This year’s scholars are: Rory Condon of Woodbury; Jonathan Hoisl of Nanuet, N.Y.; Robert Ludlow of Southington; Brandon Lynn of Cheshire; and Jake Sebastian of Bellport, N.Y.
“It is a tremendous honor to be chosen as a Robert Wood Johnson New Careers in Nursing scholar,” Lynn said. “Returning to school to study nursing has brought with it many challenges for me both personally and financially. The support of the Robert Wood Johnson Foundation reduces the financial burden on myself and my family, allowing me to focus more on studying to become a highly skilled professional in the nursing field. I am truly grateful to the Robert Wood Johnson Foundation for its continued support of underrepresented students who wish to enter the nursing profession.”
Condon agreed. “Being selected as a RWJ scholar is an honor to say the least,” he said. “The program is going to provide a lot of opportunity to grow professionally as a nurse while my fellow scholars and I earn our BSNs. I’m exceedingly grateful to have been chosen and am looking forward to working with the faculty and my peers over the next year.”
The NCIN scholarship program is a national program of RWJF and the American Association of Colleges of Nursing. The program is designed to help alleviate the national nursing shortage, increase the diversity of nursing professionals, expand capacity in baccalaureate and graduate nursing programs, and enhance the pipeline of potential nurse faculty.
“We are honored to receive a second round of scholarships from the Robert Wood Johnson Foundation for five New Careers in Nursing grantees this year,” said Lisa O’Connor, associate professor and director of the undergraduate nursing program at Quinnipiac. “Student recruitment, support and retention for all accelerated nursing students at Quinnipiac have expanded because of the RWJF scholarships.”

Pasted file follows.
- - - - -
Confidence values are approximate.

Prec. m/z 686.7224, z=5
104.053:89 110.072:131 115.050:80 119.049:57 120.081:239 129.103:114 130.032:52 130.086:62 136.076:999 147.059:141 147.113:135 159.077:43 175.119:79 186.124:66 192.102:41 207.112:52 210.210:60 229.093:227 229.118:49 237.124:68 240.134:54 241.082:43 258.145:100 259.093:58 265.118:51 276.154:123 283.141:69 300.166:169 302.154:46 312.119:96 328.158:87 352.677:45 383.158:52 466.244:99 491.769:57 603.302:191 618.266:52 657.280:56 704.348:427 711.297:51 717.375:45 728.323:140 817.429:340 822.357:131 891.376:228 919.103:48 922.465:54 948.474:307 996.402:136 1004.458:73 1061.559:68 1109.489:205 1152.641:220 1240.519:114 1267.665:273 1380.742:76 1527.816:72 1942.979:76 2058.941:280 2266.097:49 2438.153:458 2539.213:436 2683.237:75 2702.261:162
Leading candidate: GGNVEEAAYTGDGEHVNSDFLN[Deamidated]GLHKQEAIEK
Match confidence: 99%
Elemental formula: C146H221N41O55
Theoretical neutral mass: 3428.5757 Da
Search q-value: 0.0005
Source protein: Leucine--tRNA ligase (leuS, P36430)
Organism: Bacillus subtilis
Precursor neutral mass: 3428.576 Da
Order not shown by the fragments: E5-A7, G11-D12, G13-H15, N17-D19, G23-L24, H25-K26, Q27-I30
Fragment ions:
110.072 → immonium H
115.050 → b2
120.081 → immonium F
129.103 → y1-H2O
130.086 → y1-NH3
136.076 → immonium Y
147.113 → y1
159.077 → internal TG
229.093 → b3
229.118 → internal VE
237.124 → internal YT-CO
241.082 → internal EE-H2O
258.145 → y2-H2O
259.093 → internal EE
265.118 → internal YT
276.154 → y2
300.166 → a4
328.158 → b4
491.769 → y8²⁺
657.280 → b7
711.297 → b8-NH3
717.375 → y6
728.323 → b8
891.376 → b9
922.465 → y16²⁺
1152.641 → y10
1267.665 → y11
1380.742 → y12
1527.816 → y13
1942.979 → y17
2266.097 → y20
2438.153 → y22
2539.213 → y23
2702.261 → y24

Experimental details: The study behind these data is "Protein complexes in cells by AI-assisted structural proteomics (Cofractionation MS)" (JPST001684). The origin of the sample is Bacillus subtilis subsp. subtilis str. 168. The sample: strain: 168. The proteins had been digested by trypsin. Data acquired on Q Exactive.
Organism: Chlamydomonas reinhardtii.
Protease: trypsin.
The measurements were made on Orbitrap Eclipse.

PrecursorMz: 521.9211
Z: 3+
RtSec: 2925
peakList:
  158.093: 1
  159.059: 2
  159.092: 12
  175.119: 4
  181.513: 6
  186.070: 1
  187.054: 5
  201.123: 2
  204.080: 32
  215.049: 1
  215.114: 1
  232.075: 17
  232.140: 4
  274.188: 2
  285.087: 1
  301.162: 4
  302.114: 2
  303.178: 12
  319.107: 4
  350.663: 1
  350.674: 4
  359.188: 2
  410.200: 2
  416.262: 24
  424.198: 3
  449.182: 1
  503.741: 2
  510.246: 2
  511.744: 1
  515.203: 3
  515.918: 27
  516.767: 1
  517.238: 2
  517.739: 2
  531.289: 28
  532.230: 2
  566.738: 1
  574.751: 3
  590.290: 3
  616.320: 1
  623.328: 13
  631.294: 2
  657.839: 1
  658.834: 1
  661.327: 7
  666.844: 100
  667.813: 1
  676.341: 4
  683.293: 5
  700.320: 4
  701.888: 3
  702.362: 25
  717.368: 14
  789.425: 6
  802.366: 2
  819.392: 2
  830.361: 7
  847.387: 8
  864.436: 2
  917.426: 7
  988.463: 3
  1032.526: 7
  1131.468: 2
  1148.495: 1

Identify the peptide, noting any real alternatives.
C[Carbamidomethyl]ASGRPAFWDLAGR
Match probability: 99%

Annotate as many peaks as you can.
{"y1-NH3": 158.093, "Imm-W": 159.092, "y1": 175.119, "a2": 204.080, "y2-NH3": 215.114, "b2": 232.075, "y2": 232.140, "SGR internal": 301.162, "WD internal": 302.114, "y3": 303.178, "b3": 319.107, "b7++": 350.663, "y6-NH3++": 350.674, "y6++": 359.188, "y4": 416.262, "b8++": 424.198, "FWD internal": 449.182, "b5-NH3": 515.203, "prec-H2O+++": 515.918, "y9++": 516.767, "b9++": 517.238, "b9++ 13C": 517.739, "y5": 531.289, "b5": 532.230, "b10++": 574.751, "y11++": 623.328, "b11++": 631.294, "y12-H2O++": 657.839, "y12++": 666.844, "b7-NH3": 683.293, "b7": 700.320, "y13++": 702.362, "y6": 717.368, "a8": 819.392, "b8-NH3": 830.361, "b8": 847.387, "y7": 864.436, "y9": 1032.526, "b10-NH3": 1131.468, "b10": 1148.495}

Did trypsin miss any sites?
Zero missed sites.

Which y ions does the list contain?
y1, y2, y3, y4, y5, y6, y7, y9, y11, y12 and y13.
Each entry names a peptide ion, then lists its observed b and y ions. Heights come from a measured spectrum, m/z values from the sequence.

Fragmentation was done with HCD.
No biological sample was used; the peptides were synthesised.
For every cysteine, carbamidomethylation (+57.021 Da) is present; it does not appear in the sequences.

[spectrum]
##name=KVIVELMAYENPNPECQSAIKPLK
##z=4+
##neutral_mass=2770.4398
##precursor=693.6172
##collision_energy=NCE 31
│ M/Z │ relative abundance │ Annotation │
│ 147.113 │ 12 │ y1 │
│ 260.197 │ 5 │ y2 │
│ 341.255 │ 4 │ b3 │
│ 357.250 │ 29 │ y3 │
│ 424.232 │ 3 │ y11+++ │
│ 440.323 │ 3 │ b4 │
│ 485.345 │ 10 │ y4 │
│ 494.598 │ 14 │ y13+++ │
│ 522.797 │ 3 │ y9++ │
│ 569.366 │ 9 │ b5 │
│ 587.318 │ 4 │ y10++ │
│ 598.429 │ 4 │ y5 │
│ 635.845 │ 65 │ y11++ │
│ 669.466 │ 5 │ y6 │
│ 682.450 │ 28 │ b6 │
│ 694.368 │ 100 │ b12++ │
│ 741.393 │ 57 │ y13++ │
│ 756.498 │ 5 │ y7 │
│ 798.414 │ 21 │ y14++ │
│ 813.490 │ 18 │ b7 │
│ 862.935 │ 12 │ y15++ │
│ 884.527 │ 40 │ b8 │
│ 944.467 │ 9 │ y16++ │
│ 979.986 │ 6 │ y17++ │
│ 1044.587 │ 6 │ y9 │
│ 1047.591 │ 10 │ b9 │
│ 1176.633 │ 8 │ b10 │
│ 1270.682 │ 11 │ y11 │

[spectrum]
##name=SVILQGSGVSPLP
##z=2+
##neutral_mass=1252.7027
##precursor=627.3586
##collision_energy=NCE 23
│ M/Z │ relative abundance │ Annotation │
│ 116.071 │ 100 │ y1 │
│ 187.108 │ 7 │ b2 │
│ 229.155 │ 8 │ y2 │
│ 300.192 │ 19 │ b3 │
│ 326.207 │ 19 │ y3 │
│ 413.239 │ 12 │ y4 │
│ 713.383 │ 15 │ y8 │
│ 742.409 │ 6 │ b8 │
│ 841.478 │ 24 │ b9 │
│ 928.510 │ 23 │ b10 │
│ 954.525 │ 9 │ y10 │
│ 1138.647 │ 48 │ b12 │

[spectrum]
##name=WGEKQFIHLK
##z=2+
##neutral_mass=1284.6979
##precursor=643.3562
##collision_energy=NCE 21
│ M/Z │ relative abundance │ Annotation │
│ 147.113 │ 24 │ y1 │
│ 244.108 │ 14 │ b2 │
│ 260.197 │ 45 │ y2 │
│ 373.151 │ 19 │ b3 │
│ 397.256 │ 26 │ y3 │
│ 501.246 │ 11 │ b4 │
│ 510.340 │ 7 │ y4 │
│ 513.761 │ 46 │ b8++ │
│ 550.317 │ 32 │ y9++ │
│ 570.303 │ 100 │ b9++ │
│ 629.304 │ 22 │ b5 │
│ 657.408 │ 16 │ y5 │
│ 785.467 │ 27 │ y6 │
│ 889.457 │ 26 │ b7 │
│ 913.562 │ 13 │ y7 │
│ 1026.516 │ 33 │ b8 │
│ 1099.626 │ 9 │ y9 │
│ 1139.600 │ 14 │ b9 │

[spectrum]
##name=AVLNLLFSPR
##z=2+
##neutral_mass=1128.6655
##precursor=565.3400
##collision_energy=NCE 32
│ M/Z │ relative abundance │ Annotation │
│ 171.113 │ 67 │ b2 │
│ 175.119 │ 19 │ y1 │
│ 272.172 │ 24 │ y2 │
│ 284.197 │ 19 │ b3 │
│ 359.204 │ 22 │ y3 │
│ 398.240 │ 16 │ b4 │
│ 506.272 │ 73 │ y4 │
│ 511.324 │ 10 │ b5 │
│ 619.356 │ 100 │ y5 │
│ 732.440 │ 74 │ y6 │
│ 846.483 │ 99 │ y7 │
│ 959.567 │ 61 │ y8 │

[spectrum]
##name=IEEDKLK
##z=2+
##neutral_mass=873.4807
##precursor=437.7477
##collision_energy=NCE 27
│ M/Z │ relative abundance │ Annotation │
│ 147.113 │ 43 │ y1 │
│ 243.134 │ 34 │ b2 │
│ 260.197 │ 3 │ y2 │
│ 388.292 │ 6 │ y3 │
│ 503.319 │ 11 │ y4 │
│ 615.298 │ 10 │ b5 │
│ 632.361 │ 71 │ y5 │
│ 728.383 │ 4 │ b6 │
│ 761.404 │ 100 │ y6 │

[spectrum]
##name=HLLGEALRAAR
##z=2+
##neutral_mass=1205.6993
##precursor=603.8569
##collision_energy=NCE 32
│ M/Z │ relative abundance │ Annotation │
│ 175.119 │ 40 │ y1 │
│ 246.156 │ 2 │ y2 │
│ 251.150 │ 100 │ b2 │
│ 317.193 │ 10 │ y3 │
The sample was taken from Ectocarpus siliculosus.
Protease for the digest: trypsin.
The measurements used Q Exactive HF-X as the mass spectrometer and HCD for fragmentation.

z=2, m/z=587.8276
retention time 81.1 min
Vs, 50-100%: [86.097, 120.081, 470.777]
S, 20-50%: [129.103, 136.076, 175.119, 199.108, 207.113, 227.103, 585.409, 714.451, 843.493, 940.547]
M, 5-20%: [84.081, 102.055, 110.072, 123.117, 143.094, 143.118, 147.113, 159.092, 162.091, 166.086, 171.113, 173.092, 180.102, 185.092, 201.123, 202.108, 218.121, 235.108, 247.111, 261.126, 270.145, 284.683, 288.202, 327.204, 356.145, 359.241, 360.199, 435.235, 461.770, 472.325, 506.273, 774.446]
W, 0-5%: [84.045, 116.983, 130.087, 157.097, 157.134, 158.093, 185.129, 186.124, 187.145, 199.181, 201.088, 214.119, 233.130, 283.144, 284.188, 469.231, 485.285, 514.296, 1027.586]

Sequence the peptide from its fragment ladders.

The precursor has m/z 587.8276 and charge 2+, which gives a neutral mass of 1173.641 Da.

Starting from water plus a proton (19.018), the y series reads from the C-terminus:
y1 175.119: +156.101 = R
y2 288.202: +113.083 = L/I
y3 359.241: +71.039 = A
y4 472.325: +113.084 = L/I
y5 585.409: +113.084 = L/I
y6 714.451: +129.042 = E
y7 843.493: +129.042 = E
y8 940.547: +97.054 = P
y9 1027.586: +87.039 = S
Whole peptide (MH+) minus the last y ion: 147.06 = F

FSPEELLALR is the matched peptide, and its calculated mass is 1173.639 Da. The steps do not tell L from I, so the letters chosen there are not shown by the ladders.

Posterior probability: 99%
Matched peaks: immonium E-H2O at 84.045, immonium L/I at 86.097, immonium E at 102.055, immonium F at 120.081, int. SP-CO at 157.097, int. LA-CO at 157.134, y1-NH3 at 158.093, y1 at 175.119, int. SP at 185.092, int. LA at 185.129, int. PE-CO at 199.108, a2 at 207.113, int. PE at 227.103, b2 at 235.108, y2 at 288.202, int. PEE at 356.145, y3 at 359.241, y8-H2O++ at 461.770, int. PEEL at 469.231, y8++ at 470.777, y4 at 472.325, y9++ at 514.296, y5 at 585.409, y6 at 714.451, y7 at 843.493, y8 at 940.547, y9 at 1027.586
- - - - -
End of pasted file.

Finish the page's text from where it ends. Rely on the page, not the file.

Nursing leaders have long recognized the strong connection between a culturally diverse nursing workforce and the ability to provide quality patient care. The five NCIN scholars will complete Quinnipiac’s accelerated nursing track in May 2013. The scholars will complete their senior year in nursing while developing leadership skills through mentoring and other leadership activities planned throughout the year.
Cory Boyd, associate professor of nursing and coordinator of the accelerated nursing track at Quinnipiac, said these scholarships are not “free money.” Grantees have additional responsibilities as preparation for becoming future leaders of the profession.
“Last year’s recipients accomplished a great deal including a poster presentation of their experiences as underserved populations in nursing at the Eastern Nursing Research Society at Yale University,” Boyd said. “I anticipate this year’s recipients to be equally as hard working and successful as they pursue their new careers in nursing. I look forward to working with them and sharing the benefits of having received this grant with all students in the School of Nursing.”